Voters are likely to be given at least three alternatives to MMP when they get a fresh say on the electoral system - at a cost of $23 million.
But any change will not be implemented till 2017 as National adopts a cautious, two-stage approach to its promise to hold a referendum on MMP by the next election.
The Government is also planning a $6 million advertising blitz ahead of each referendum to ensure voters are informed of the options on offer.
Under proposals unveiled by Justice Minister Simon Power yesterday, the first referendum will be held at the 2011 election and will ask two questions: whether MMP should be kept and, if not, what should replace it.
If there is majority support for scrapping MMP, it will go head-to-head with the most popular choice for replacement at a second referendum at the 2014 election.
Mr Power said options for the other voting systems to be included in the first ballot were yet to be decided, but Cabinet papers show at least three are likely.
They are first-past-the-post, which was scrapped in a 1993 referendum; supplementary member, which is a diluted proportional system; and single transferable vote, in which voters rank candidates in order of preference.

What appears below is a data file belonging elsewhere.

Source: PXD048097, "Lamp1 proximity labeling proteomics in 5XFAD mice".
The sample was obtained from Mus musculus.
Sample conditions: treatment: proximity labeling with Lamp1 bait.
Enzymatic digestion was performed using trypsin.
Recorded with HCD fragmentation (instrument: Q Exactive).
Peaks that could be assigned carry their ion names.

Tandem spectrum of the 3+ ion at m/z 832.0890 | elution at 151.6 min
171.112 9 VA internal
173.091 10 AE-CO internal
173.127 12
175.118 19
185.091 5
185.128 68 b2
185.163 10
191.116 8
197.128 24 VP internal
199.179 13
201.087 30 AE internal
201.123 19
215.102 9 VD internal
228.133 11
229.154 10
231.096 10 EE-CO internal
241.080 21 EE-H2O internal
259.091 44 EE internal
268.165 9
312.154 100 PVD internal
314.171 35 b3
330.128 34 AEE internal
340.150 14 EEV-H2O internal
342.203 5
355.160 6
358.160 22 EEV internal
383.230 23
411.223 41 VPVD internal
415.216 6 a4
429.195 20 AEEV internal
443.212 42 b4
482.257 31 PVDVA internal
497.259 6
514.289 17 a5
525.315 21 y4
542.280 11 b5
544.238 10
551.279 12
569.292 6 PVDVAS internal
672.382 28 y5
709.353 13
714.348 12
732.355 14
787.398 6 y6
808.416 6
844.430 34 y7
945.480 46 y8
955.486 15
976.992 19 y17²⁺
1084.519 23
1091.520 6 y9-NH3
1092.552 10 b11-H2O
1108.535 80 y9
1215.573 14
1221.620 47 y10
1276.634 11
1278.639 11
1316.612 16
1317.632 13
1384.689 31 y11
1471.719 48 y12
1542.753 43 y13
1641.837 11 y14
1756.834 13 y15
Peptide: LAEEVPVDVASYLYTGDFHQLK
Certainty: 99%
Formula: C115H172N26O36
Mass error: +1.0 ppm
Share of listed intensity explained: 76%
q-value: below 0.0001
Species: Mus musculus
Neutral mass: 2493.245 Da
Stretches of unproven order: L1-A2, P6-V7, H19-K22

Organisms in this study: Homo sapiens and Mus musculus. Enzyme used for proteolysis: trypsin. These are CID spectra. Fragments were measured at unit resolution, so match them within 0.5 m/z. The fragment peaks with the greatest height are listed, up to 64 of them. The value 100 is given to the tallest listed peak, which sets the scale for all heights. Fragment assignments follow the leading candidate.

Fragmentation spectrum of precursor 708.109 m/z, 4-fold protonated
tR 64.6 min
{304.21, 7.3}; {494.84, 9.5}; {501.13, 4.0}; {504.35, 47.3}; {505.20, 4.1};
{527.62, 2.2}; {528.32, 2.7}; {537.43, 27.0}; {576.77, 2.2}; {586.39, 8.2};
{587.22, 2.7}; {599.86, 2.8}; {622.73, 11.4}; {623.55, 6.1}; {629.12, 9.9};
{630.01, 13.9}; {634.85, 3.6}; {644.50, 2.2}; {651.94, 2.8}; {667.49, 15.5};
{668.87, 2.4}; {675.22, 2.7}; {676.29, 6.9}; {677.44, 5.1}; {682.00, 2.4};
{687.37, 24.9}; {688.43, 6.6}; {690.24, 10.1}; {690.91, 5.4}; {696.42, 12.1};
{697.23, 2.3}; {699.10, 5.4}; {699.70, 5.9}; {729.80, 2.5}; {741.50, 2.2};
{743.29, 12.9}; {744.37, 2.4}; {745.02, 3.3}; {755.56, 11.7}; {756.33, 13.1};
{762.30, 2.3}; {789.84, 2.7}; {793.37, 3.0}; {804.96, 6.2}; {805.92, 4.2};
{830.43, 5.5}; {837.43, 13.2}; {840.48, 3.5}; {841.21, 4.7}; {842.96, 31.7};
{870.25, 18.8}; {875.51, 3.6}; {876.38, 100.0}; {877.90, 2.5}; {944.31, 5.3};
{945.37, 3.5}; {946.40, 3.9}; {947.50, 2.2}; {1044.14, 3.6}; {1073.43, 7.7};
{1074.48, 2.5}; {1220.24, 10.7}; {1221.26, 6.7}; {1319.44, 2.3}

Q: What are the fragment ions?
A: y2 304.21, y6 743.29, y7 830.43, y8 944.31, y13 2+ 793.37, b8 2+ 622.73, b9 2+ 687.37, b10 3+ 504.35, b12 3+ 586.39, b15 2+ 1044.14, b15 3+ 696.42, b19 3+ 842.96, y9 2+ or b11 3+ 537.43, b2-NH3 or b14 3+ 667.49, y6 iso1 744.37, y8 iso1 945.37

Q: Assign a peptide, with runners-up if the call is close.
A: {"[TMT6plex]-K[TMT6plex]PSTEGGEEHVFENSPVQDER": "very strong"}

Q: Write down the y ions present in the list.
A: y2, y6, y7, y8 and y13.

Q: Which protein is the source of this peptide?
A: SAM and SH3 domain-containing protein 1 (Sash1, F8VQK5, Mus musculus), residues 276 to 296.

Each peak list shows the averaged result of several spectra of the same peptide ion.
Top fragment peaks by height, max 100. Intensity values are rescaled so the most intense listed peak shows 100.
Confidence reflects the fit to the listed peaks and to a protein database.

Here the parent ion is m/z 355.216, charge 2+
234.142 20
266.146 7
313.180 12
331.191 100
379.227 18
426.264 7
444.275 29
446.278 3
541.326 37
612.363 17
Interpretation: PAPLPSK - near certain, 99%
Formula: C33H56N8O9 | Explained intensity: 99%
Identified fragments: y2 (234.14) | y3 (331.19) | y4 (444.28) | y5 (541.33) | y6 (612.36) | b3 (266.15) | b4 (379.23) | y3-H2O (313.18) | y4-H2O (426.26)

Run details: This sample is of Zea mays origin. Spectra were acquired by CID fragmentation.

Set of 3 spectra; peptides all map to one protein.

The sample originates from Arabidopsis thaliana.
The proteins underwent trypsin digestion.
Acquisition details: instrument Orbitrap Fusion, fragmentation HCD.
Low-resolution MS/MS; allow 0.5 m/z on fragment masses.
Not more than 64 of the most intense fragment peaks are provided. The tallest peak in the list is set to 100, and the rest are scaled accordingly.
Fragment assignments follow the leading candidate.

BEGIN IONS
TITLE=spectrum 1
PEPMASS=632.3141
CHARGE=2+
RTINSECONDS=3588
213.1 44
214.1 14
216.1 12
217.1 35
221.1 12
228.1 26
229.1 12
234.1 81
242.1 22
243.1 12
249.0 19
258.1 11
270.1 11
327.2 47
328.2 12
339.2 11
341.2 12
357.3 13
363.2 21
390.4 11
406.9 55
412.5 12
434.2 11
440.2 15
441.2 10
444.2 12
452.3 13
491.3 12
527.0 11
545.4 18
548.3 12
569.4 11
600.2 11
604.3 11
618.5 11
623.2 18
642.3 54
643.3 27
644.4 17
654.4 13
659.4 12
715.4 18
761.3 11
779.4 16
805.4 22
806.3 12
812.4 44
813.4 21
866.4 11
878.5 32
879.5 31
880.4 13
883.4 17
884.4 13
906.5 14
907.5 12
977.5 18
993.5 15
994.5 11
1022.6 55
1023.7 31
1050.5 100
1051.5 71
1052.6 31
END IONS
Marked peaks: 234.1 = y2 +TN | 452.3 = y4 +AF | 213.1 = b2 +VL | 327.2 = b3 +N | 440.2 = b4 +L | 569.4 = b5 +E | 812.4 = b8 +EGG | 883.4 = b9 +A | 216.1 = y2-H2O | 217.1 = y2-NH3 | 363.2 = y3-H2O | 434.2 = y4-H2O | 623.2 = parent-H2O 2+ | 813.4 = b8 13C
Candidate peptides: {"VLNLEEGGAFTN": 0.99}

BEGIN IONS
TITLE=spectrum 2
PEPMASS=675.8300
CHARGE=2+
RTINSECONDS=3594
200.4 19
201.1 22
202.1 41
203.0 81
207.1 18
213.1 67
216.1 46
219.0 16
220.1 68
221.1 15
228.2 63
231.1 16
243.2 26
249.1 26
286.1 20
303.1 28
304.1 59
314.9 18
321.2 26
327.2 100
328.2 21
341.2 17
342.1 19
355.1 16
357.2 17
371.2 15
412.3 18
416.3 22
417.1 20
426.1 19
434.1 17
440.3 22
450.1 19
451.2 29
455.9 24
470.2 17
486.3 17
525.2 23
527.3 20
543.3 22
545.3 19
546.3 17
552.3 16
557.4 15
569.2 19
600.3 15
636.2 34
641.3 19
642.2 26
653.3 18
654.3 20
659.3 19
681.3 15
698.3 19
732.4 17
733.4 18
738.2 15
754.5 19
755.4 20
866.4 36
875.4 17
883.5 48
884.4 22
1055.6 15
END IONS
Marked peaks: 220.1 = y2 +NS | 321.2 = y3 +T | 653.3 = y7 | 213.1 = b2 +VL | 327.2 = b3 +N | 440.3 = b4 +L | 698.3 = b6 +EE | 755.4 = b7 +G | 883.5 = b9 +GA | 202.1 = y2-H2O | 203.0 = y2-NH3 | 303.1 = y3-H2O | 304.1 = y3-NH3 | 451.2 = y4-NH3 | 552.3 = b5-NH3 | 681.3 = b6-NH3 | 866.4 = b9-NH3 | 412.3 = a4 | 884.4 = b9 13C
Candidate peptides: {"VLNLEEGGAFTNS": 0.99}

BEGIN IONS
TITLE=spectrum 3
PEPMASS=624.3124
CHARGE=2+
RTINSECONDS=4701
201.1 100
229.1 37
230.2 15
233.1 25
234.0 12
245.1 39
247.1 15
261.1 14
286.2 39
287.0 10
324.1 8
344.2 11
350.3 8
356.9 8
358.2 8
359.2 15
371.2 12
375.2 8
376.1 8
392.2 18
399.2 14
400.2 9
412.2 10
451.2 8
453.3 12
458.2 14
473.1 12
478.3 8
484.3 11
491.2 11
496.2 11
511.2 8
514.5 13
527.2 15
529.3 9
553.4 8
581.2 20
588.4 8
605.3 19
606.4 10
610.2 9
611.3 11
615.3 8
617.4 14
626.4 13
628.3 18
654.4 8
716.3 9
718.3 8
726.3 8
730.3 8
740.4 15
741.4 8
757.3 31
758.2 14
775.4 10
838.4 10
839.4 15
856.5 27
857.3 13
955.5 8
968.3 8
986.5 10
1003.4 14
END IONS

Preferential voting, which was one of the options in a 1992 referendum that led to the runoff between MMP and FPP the next year, is not included, though Mr Power said a final decision was yet to be made.
"You'd probably expect to see a familiarity about the systems that are available [as options], but I'm not counting anything in or out at the moment."
An independent panel would be appointed to run the education campaigns on all the options.
Each referendum is expected to cost $11.5m, including the advertising campaigns.
Prime Minister John Key said he believed MMP was working well and most voters did not want a return to FPP.
He has previously said he favours the supplementary system, which is similar to MMP but with fewer list members.
But Greens co-leader Metiria Turei said there was no need for a referendum.
"There's no demand for it. The MMP system is fairer for everyone. We have a democracy that's designed around representation. That is what the public want protected."
The Greens have the most to lose if MMP is dumped, as they are the only party in Parliament with list-only MPs.
ACT could also stand to lose its four list MPs, but party leader Rodney Hide said he would be happy to see MMP dumped.
Labour MP David Parker welcomed the referendum, but said it should include reforming MMP itself as one of the options.
HAVING A SAY
The Government will hold a two-stage process on electoral options.
Stage one is a referendum at the next election. This will ask two questions. The first will be whether MMP should be retained. The second will ask voters to choose what system should replace it, listing options.
If more than 50 per cent opt for MMP to be dumped, a second referendum at the 2014 election will offer a choice between MMP and whichever alternative got most support in 2011.
It would not be guaranteed that the alternative would win because, for example, some voters who voted against MMP in favour of another system in 2011 might return to it if the other option is first past the post.
If voters opt to change systems, the replacement will be used from the 2017 general election on.
- © Fairfax NZ News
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